I have also added back "other purchase obligations" to the balance sheet. These are non-cancelable purchase obligations primarily related to streaming content delivery and DVD content acquisition. At the end of the most recent fiscal year, these obligations amounted to approximately $132 million.
Finally, the company's non-cancelable operating lease obligations have also been included on the updated balance sheet. Operating leases should be treated as debt and brought back to the balance sheet (the FASB is also working on changing this). In order to bring these leases back to the balance sheet we must capitalize them. I chose to use Moody's (the rating agency) method of capitalizing leases, which is simply "eight" times the current year rent expense. Rent expense in 2012 was $29.7 million. This means that at the end of 2012 Netflix had close to $238 million in capital lease obligations. I also want to mention that rent expense increased by about 76% from 2011. The reason for this increase is due to certain short-term facilities leases to house the company's content delivery network equipment. However, management expects rent expense to be about the same in 2013, which probably means that this is not a short-term increase.
The final thing that I want to analyze is the stock valuation. In my opinion, valuing Netflix is almost impossible. The valuation process is made especially hard considering that the company's earnings are deteriorating. Now, some investors might argue that this "earning deterioration" is only short term and that profit margins should eventually return to normal (revert to the mean). However, my counter-argument would be that even if profit margins do return to their long-term average, the stock would still be extremely overpriced.
As can be seen above, Netflix historically has had slim profit margins. In fact, the five-year average profit margin is less than 2.5%. I use owner earnings in the calculation instead of net income because, as I stated earlier, I believe it is a better representation of the company's true earning power.
To be totally honest, I do not even think that Netflix can return to historical profitability. There are three main reasons why I hold this belief: first, there is heightened competition for securing content, which means a greater portion of the economic profits are shifting to the content owners. Second, the continuing decline of the high-margin DVD business will also be a drag on profitability. The third and final reason, emerging competition will keep Netflix from the significant margin expansion that usually comes with strong top-line growth.
I will now attempt to show that even if Netflix did not have to face all of the challenges I just mentioned, even if the company's profit margins did return to normal -- the stock would still be grossly overvalued (even when taking into account optimistic and unsustainable growth rates). Again, I want to remind readers that the following analysis is simply to show how crazy the valuation really is. In no way do I believe that Netflix will be able to achieve this.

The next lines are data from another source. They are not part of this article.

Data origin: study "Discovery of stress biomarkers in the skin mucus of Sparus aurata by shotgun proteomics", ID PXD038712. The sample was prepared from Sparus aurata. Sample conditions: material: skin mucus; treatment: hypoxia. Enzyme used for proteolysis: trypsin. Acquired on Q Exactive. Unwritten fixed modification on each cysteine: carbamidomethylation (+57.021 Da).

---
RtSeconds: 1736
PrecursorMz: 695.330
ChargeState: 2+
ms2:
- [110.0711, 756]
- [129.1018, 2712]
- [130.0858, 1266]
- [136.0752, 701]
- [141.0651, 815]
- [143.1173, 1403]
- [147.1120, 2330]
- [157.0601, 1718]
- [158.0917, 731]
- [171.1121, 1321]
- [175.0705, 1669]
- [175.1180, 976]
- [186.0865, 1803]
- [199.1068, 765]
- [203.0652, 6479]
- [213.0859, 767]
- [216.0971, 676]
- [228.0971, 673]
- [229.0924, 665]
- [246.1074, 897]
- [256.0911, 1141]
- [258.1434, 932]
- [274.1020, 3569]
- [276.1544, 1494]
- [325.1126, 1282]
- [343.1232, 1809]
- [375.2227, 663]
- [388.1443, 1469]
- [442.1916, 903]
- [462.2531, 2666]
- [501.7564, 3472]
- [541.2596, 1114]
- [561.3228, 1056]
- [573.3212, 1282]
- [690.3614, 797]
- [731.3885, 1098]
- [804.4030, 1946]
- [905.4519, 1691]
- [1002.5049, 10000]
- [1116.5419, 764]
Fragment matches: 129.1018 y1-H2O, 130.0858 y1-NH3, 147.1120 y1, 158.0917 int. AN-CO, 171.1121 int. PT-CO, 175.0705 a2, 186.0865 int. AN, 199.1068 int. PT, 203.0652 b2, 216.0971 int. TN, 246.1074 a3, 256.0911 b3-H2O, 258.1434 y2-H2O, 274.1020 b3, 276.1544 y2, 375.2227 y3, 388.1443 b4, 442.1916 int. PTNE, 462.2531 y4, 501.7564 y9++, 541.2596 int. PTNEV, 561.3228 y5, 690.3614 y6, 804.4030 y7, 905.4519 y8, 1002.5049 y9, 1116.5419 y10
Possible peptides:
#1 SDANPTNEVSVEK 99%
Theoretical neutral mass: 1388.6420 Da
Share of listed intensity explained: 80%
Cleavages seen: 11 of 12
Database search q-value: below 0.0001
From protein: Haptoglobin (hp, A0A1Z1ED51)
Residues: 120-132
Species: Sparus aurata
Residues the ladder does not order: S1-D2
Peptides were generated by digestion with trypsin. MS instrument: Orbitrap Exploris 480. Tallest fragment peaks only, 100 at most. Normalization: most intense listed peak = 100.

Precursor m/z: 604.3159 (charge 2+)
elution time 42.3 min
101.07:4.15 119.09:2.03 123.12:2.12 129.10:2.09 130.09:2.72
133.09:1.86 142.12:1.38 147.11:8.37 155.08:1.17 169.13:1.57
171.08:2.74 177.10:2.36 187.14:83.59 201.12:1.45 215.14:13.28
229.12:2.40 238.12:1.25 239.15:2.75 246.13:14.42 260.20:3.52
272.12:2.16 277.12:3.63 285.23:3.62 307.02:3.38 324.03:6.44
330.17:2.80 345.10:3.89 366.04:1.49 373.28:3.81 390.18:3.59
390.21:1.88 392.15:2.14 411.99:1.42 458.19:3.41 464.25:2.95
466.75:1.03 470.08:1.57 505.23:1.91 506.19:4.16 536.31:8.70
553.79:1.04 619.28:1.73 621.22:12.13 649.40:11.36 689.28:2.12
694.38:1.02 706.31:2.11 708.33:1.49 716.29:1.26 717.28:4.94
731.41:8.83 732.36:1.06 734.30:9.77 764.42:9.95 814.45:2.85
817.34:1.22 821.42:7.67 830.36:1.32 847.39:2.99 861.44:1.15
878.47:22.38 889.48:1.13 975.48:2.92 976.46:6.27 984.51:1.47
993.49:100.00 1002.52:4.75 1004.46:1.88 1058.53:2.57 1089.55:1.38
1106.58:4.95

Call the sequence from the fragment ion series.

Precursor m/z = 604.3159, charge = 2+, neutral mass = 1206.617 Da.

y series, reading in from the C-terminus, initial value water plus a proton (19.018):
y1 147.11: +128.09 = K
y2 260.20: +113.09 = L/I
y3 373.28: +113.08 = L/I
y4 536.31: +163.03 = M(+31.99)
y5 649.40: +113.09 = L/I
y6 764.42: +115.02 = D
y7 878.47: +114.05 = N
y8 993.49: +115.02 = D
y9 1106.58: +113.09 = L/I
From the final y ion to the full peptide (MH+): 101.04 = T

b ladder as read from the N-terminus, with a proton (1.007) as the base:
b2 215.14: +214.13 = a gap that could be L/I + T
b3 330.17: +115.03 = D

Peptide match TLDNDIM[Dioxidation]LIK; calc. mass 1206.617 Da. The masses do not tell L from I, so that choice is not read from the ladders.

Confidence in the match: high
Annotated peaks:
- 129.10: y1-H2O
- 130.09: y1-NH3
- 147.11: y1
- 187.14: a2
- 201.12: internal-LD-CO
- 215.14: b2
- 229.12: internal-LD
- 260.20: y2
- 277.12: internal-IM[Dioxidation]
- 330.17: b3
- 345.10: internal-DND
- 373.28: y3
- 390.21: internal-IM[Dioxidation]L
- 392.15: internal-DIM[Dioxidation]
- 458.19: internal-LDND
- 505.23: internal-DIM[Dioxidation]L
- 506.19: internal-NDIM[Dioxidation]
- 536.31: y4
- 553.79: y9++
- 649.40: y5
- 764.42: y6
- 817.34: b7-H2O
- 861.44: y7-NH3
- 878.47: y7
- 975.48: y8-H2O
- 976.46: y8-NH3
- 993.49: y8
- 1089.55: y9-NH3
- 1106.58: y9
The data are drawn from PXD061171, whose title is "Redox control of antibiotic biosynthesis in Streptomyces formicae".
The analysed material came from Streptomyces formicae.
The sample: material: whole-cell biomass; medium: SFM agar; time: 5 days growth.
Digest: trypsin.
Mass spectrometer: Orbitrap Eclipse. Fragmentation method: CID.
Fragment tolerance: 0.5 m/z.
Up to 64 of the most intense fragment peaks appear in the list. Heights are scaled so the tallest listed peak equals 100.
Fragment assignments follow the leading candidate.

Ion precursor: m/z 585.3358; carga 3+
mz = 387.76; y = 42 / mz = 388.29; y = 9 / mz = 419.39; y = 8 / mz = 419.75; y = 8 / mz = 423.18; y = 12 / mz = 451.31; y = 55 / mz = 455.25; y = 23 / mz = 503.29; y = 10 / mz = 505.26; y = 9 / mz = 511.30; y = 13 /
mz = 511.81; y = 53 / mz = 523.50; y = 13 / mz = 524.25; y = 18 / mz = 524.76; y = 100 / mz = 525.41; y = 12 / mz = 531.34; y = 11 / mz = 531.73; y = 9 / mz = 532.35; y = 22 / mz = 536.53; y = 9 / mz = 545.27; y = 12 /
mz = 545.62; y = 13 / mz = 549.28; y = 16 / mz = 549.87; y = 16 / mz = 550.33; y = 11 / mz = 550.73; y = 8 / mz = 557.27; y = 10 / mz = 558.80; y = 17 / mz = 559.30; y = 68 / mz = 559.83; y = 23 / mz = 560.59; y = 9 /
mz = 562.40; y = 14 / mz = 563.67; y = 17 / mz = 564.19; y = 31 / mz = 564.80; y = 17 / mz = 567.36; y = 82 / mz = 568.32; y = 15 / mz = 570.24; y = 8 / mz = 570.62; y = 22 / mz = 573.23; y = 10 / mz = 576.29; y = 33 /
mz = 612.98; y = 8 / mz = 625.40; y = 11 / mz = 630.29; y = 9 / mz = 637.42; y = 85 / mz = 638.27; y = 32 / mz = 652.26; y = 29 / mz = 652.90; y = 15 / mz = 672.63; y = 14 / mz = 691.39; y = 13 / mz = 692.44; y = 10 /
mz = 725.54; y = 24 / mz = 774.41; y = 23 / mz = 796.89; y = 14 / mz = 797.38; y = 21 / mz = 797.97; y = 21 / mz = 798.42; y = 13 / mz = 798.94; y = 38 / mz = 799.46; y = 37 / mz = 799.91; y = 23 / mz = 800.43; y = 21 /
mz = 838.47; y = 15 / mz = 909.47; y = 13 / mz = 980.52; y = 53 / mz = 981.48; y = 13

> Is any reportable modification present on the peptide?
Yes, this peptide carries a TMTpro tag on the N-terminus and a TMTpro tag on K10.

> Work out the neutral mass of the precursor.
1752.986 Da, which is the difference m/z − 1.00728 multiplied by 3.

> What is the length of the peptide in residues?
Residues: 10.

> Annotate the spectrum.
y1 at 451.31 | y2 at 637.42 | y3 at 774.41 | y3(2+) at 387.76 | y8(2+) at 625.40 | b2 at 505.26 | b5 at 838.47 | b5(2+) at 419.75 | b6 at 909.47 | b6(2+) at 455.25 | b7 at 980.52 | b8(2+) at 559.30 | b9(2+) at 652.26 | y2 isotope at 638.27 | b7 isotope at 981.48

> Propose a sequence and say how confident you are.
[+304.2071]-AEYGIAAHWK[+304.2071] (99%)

I forecast revenues to increase at 25% on a five-year CAGR basis (exact historical growth rate). I also forecast profit margins to average around 2.5% (historical profit margins) during the five-year forecast period. In the most recent year Netflix had revenues of $3.6 billion -- multiplying that by the average profit margin of 2.5% gives us "normalized owner earnings" of $90.2 million, or what the owner earning should have been for the year if conditions were normal. As of this writing Netflix had an enterprise value of $10.5 billion (including operating leases). Dividing normalized owner earning by the current enterprise value gives us an earnings yield of 0.86%, or enterprise-value-to-owner-earnings ratio of approximately 116x. Again, I am using normalized owner earnings and the valuation is still ridiculous! Assuming that the enterprise value remains the same, 25% annualized growth over the next five years will give us a forward yield of 2.62%, or a forward enterprise value to owner earnings ratio of approximately 38x. As I have just shown, if Netflix is somehow able to return to historical profitability, if the company does not take on more debt (increasing the enterprise value and making it even more expensive), if the company is able to sustain a 25% growth rate (unlikely considering the law of large numbers), even then the stock would be richly valued. In other words, even when assuming the most optimistic (best-case scenario) it still would not change the fact that this stock is grossly overvalued.
Buying Netflix at the current price is irrational. The upside is small (mostly relying on the greater fool theory), and the downside is huge. The company is facing many challenges in the near future; it has many obligations that it simply cannot cover, at least not without taking on additional debt. Furthermore, even as Netflix's balance sheet becomes more fragile and its earnings deteriorate -- the price that investors are willing to pay for the stock is increasing every day. This does not make sense to me. An extremely overvalued, fragile, and poorly managed company like Netflix will eventually crash and investors will lose a lot of money. There is no doubt in my mind that this will happen, it is just a matter of time.
As Netflix continues taking on more obligations (both on-and-off-balance sheet), and as the stock continues climbing higher -- those put options are looking very attractive to me. I know that the stock will eventually collapse, and options give me huge upside with minimal risk (limited downside). I will keep betting year after year until this company goes bankrupt. Actually, I hope that the stock becomes even more overvalued -- this just means that the eventual crash will be more severe and my profits will be higher. Put another way, why am I betting against Netflix? The answer to that question is simple -- taking the other side of fragility makes you antifragile, and my whole goal in life is to be antifragile.
I have just shown that even when using the most optimistic growth forecast, Netflix would still be extremely overvalued. Even worse, not only is the stock overvalued, but the company is becoming very fragile due to the ballooning liabilities and deteriorating earnings. These liabilities (especially the off-balance sheet ones), will continue rising, and it is very unlikely that the company will ever again return to profitability. In other words, the company is becoming more fragile while its stock is becoming more overvalued. This is a disaster waiting to happen. I strongly urge all investors to stay far away from this fragile house of cards!
Sentiment: Strong Sell